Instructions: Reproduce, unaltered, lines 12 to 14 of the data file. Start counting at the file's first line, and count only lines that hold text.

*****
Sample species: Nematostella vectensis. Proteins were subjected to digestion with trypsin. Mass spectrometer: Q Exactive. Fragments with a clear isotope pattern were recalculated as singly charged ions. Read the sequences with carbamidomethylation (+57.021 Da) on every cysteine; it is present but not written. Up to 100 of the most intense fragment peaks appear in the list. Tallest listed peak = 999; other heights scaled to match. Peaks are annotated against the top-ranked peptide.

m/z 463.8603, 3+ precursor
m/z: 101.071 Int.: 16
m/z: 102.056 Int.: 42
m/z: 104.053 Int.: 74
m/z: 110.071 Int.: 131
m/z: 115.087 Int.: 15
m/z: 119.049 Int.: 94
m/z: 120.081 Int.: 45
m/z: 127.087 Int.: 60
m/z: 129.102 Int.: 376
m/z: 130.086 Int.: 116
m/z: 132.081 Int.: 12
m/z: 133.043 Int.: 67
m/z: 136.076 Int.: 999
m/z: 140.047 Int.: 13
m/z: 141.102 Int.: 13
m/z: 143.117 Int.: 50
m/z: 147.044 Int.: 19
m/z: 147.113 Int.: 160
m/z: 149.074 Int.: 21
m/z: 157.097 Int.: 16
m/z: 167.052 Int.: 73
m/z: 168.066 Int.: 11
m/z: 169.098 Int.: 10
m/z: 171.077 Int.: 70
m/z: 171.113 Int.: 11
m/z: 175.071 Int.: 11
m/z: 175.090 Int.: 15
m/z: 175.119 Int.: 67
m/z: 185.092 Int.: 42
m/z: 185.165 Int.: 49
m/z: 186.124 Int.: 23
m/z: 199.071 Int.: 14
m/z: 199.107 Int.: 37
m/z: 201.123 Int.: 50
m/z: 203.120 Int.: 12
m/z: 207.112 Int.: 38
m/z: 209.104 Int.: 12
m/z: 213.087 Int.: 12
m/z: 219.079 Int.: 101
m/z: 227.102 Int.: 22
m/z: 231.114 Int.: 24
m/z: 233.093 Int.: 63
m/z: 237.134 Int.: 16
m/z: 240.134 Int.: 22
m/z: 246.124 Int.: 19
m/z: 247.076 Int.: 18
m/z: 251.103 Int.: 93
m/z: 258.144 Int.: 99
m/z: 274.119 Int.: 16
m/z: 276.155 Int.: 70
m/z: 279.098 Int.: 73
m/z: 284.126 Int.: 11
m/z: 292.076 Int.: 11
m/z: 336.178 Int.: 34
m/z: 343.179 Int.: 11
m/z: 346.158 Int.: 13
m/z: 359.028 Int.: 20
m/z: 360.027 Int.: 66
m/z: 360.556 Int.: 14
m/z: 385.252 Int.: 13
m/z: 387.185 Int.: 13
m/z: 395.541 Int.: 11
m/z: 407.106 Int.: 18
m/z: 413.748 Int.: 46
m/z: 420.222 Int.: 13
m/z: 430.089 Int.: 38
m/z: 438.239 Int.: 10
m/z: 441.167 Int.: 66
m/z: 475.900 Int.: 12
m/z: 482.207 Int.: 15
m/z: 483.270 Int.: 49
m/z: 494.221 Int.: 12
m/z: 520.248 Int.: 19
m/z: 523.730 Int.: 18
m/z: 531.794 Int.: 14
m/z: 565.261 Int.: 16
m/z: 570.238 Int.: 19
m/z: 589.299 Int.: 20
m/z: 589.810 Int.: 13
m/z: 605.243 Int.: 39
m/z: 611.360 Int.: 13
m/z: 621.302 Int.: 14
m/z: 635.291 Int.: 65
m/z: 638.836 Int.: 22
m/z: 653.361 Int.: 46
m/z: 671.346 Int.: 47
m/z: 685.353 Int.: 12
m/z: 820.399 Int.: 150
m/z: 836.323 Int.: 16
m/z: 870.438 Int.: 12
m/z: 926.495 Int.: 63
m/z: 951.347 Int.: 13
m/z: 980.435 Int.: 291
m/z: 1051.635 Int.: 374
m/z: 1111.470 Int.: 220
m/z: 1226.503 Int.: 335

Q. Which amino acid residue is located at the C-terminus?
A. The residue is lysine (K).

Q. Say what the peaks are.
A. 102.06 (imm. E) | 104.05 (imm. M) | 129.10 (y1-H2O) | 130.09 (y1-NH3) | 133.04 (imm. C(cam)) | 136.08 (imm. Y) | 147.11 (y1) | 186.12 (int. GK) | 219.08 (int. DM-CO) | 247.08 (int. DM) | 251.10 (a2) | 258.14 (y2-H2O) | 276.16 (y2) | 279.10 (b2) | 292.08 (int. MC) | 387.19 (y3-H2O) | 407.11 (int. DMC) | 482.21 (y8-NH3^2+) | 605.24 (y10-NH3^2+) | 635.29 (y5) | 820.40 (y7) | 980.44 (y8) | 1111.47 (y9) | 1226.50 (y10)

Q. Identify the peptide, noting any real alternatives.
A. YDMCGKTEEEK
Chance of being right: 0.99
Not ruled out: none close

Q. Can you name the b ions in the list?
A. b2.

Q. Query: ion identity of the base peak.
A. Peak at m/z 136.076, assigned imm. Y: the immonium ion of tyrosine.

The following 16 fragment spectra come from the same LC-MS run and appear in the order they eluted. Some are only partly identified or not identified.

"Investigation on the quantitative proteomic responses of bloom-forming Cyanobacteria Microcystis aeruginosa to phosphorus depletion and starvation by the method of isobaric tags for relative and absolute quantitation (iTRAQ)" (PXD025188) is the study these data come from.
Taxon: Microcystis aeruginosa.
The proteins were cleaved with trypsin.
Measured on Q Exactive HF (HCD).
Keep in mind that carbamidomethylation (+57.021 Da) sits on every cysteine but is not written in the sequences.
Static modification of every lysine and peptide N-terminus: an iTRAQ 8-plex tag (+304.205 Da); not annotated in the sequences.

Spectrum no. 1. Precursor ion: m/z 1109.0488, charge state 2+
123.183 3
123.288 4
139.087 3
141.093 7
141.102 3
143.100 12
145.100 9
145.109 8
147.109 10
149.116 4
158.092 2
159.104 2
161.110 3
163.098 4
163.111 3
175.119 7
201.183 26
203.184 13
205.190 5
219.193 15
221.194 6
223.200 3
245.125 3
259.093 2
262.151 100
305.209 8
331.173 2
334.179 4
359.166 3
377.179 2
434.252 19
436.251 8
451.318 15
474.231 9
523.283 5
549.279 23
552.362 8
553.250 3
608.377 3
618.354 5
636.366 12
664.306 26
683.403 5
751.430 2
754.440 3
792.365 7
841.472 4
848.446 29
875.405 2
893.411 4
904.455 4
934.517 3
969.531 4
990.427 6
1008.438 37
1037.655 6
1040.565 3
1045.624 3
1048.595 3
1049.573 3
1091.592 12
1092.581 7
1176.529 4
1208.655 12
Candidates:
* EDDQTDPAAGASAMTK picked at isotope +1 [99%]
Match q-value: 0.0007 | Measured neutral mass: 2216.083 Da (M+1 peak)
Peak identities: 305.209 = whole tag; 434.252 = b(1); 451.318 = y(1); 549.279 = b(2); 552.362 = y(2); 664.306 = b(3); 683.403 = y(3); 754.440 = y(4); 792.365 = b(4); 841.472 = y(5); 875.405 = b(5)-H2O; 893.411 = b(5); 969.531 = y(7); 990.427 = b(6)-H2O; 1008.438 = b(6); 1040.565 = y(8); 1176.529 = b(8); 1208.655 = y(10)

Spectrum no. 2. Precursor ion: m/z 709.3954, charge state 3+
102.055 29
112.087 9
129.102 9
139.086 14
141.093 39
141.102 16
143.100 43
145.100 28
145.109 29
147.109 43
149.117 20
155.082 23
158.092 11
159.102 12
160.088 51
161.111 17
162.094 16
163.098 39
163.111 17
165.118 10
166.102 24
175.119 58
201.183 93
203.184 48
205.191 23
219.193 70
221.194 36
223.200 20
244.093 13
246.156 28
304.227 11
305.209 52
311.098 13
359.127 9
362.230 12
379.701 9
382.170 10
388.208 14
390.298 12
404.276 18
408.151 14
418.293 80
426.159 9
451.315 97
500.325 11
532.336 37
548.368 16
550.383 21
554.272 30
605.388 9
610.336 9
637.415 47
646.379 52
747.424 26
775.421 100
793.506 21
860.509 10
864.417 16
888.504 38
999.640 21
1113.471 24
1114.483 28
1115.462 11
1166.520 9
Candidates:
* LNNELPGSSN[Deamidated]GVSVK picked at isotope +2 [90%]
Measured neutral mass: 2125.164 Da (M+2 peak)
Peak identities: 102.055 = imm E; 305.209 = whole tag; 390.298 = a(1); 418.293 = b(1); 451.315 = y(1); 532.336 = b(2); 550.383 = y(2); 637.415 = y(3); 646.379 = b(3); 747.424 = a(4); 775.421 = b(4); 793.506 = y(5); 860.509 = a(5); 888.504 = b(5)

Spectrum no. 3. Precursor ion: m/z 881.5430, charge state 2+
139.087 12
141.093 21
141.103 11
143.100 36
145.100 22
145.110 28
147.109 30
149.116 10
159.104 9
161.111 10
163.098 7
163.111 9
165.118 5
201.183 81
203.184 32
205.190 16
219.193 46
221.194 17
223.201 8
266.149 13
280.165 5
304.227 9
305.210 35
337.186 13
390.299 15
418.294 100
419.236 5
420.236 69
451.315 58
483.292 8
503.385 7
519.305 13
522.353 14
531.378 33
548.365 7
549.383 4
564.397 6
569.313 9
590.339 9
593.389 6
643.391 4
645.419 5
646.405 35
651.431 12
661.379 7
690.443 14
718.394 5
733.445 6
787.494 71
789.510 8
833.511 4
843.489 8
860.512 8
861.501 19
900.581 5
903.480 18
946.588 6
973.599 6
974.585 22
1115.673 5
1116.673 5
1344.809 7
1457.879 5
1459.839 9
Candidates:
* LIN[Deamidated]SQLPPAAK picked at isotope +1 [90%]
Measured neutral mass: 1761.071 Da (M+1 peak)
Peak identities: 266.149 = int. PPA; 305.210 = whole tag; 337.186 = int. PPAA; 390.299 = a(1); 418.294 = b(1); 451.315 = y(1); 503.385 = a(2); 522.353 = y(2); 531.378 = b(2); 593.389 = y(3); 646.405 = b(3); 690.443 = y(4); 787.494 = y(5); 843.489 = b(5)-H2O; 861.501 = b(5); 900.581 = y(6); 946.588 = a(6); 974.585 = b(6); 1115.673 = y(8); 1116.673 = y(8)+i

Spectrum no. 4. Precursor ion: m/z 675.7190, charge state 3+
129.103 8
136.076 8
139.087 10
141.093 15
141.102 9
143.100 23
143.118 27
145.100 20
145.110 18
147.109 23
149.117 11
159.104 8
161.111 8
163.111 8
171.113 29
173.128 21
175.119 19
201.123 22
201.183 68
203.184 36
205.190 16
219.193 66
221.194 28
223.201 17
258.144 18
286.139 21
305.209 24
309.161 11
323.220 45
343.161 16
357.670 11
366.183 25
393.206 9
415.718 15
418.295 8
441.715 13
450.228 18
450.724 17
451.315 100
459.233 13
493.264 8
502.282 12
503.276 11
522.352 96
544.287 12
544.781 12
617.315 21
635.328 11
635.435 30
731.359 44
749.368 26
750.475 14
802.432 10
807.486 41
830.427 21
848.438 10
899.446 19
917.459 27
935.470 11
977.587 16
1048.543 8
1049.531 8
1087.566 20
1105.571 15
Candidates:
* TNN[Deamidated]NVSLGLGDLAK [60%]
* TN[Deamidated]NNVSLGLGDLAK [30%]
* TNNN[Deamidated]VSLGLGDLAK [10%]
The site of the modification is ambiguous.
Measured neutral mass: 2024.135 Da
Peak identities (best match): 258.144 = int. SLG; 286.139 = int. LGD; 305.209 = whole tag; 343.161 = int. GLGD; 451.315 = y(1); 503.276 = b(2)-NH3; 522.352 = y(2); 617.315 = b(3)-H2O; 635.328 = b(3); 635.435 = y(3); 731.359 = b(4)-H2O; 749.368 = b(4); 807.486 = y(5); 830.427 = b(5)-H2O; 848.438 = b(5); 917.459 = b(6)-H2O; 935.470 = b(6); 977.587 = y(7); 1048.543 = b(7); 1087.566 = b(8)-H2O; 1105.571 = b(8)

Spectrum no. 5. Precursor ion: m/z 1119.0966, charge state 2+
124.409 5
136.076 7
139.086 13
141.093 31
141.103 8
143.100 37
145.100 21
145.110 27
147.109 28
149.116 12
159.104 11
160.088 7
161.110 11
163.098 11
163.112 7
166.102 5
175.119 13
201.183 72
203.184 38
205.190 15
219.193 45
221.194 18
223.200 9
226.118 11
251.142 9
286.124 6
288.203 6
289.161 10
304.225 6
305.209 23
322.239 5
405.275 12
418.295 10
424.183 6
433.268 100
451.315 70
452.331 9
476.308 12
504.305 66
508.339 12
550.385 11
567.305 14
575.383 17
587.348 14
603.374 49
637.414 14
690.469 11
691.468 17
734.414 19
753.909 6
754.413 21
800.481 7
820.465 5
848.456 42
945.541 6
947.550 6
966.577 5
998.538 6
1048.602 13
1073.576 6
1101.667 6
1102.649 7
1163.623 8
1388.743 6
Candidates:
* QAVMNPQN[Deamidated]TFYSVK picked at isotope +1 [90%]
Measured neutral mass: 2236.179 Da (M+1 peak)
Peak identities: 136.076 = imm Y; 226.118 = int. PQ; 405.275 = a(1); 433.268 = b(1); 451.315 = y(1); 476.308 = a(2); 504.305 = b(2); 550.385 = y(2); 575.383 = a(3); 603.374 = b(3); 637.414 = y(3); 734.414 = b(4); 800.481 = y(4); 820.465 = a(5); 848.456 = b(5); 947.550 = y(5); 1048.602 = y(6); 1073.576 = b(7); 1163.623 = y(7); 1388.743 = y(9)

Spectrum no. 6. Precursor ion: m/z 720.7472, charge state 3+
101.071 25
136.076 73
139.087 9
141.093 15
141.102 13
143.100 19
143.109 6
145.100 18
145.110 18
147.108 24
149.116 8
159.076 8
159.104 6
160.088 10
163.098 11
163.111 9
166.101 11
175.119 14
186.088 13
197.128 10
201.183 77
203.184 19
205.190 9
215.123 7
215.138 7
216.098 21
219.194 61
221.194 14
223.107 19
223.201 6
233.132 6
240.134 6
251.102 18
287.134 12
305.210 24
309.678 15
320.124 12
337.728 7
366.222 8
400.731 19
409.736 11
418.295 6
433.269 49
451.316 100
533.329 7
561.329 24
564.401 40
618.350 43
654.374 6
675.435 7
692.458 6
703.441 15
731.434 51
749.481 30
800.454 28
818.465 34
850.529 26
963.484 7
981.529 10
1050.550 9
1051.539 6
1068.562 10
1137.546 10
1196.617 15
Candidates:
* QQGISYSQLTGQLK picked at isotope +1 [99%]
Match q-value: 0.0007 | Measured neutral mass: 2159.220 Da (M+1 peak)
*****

m/z: 130.086 Int.: 116
m/z: 132.081 Int.: 12
m/z: 133.043 Int.: 67